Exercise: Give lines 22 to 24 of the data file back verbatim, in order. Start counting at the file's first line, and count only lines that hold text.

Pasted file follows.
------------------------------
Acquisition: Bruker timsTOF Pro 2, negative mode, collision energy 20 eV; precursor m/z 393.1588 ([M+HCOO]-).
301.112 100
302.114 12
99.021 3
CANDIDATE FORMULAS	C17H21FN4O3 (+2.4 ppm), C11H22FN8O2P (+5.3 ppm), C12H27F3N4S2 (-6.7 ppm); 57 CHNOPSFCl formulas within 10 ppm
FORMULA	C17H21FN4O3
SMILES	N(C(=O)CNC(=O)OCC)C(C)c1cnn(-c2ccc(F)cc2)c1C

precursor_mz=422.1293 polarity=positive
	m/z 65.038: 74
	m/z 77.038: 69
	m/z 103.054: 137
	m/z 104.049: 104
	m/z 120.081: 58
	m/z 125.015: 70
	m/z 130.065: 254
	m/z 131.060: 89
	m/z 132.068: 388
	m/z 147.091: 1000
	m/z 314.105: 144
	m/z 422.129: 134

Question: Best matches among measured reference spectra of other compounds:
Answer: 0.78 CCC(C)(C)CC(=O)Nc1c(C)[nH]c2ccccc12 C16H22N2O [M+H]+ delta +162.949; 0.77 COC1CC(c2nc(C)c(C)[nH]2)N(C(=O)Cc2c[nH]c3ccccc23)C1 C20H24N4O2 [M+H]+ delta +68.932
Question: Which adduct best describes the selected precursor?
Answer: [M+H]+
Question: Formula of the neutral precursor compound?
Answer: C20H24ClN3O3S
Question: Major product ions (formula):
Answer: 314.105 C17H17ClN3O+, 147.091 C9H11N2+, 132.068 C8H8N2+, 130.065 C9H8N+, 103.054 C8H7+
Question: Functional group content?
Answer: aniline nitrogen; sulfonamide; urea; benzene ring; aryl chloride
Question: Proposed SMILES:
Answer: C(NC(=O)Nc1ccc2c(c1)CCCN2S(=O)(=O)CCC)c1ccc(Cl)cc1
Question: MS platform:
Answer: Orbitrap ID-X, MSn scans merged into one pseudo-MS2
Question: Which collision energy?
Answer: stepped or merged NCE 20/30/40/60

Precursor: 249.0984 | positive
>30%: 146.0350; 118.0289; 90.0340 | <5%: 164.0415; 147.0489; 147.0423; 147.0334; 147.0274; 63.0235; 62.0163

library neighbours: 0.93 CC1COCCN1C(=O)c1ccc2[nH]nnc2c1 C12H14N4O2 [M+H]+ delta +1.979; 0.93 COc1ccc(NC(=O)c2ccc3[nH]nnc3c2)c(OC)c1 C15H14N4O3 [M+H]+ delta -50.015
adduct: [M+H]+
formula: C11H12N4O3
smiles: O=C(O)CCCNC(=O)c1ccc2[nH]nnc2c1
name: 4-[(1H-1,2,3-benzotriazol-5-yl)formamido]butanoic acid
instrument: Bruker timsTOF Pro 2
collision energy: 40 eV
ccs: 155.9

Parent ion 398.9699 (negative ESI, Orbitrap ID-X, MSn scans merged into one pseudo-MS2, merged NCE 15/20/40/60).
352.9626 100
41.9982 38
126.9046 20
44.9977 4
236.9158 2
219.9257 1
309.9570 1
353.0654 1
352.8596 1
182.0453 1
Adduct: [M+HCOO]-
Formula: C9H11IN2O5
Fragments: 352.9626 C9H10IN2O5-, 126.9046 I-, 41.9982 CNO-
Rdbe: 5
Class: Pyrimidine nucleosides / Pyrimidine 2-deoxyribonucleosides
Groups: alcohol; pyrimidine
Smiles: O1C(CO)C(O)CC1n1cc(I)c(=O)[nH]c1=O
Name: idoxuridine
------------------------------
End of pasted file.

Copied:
Answer: 0.78 CCC(C)(C)CC(=O)Nc1c(C)[nH]c2ccccc12 C16H22N2O [M+H]+ delta +162.949; 0.77 COC1CC(c2nc(C)c(C)[nH]2)N(C(=O)Cc2c[nH]c3ccccc23)C1 C20H24N4O2 [M+H]+ delta +68.932
Question: Which adduct best describes the selected precursor?
Answer: [M+H]+